One or more contracting elements 118 are coupled to the sealing drape 116. Each contracting element 118 is configured to contract when activated in order to generate a closing force (such as in the direction illustrated by vectors or arrows 128 in FIG. 3B) that may assist in closing the wound 102. In the illustrative embodiment, the contracting elements 118 are in a stretched position when the wound-closing dressing 110 is applied to the patient. The contracting elements 118 may be coupled to the sealing drape 116 in a stretched position or may be moved to a stretched position as the wound-closing dressing 110 is being applied to the patient. In either case, when the contracting elements 118 are activated, they seek to return to a non-stretched, or free position, and thereby contract to generate a closing force. Other illustrative ways of contracting are described further below.

The wound-closing dressing 110 may include a variety of contracting elements 118 arranged in numerous configurations. For example, as shown in FIGS. 1-3B, the wound-closing dressing 110 may include a plurality of contracting elements 118 that are each formed as a strip. Alternatively, the wound-closing dressing 110 may include a single contracting element 118. In yet another embodiment, one or more contracting elements 118 may be woven into the sealing drape 116 or woven into an additional member, such as gauze, another drape-like piece, etc., which is coupled to the sealing drape 116. Additionally, each contracting element 118 may be coupled to the sealing drape 116 by any suitable device or technique, including, but not limited to, welding (e.g., ultrasonic or RF welding), bonding, mechanical fasteners, adhesives, cements, etc. Alternatively, each contracting element 118 may be molded into the sealing drape 116. The contracting elements 118 are coupled to the second, tissue-facing surface 124 of the sealing drape 116 or to the first surface 122 of the sealing drape 116 or an internal portion of the sealing drape 116.

Each contracting element 118 may be formed from any suitable material that contracts in response to being activated. The contracting element 118 is configured to move from an extended position to a contracted position (or free position) upon full activation. For example, each contracting element 118 may be formed from cellulose whereby moisture causes the contracting element 118 to contract. The moisture may be introduced from the patient's own exudate. Alternatively or in addition, the moisture, by way of a fluid, such as water, bacteriostatic water, saline, etc., may be introduced to the wound 102 or wound area prior to the wound-closing dressing 110 being applied to the patient. In yet another alternative or addition, the sealing drape 116 may be provided with a port (not shown) for introducing fluid to the wound area to activate the contracting elements 118 after the wound-closing dressing 110 has been applied to the patient.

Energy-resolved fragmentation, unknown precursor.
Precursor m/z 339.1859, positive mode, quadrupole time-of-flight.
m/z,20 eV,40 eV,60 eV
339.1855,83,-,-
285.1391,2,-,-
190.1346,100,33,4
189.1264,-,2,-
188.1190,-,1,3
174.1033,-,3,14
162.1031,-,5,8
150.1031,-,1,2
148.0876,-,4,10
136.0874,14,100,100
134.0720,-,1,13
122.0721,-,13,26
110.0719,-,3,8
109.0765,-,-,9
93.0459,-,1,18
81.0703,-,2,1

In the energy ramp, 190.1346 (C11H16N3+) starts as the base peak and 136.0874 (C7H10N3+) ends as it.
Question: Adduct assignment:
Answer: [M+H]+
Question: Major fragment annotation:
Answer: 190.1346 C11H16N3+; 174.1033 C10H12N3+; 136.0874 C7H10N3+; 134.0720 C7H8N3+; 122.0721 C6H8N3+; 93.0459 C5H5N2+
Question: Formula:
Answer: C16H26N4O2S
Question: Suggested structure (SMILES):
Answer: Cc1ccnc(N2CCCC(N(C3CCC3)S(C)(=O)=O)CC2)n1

In another alternative or addition, the contracting elements 118 may be formed from a shape-memory metal that contracts in response to being activated. One example of a suitable shape-memory metal is Nitinol® material from Nitinol Devices & Components of Fremont, Calif. The contracting elements 118 formed from a shape-memory metal may be activated by heat, such as a patient's body heat, warming pads, heat lamps, etc. Alternatively or in addition, the contracting elements 118 may be activated by the introduction of electromagnetic induction. It will, however, be appreciated that the contracting elements 118 may be formed from any suitable material, including but not limited to shape memory alloys, magnetic shape memory alloys, shape memory polymers, piezoelectric materials, electroactive polymers, magnetorheological fluids and elastomers, and electrorheological fluids. Depending on the particular material, the activation may take the form of an electric field, a temperature change, a magnetic field, a mechanical loading or stressing, light, UV-light, changes in environmental pH, ultrasound, moisture, etc.